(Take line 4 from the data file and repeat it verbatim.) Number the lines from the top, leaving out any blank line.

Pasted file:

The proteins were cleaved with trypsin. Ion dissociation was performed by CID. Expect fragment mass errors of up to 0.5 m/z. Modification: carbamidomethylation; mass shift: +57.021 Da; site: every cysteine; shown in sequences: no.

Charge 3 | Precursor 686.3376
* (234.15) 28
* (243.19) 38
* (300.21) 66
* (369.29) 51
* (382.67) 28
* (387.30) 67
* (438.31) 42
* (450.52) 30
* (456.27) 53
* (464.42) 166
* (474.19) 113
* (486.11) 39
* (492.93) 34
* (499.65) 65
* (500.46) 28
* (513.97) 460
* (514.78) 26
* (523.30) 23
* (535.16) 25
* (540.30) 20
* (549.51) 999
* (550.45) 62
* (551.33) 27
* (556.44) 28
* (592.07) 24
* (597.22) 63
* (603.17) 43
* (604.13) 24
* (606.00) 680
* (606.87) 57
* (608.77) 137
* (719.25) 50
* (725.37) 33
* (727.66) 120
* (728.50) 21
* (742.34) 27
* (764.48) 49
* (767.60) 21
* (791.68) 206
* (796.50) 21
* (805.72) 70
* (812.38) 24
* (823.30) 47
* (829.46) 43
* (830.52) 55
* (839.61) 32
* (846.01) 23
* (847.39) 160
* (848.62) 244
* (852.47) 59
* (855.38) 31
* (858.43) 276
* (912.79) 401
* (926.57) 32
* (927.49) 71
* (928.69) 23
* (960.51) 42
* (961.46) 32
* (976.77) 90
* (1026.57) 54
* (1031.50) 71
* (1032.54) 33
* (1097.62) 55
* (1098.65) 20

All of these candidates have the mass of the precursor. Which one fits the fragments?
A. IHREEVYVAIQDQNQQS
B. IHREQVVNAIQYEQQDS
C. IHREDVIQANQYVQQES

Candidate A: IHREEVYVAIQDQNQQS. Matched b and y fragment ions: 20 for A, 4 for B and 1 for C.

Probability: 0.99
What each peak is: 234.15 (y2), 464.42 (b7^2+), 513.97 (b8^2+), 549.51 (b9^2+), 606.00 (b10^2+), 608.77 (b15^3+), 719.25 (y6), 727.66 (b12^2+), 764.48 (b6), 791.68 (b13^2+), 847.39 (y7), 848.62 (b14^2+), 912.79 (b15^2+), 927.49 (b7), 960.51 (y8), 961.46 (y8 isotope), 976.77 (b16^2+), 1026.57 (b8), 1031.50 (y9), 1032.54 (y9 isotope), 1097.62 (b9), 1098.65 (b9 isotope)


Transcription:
* (243.19) 38